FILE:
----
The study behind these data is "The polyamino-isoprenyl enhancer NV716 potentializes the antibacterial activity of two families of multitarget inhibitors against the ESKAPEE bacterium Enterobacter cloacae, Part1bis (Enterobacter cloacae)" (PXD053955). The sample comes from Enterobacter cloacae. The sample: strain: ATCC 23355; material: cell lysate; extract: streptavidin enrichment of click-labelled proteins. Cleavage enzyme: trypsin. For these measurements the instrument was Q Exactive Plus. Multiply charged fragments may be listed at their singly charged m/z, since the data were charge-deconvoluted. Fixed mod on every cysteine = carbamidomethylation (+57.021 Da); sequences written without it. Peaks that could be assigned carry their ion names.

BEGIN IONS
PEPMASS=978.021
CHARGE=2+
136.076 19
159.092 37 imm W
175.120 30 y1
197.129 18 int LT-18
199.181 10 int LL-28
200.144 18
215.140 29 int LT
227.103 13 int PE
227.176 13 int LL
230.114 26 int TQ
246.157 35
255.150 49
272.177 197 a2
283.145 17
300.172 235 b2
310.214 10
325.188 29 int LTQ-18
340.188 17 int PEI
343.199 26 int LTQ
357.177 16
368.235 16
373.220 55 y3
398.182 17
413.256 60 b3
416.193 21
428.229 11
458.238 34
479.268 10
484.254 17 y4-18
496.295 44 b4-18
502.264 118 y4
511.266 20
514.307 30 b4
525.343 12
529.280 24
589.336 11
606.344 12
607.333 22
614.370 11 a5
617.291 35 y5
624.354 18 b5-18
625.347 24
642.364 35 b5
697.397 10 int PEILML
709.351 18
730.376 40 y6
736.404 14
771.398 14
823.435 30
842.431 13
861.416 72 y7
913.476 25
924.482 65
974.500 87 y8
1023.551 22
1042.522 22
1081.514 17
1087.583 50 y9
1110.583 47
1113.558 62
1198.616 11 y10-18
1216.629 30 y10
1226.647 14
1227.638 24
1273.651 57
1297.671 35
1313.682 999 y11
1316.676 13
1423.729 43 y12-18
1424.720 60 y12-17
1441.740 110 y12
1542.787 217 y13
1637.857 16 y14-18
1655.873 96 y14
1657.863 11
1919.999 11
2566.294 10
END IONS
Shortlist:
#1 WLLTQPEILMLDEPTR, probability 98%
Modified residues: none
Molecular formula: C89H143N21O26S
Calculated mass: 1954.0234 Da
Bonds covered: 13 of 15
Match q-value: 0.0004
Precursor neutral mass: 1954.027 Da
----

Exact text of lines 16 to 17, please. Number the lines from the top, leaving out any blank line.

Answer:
255.150 49
272.177 197 a2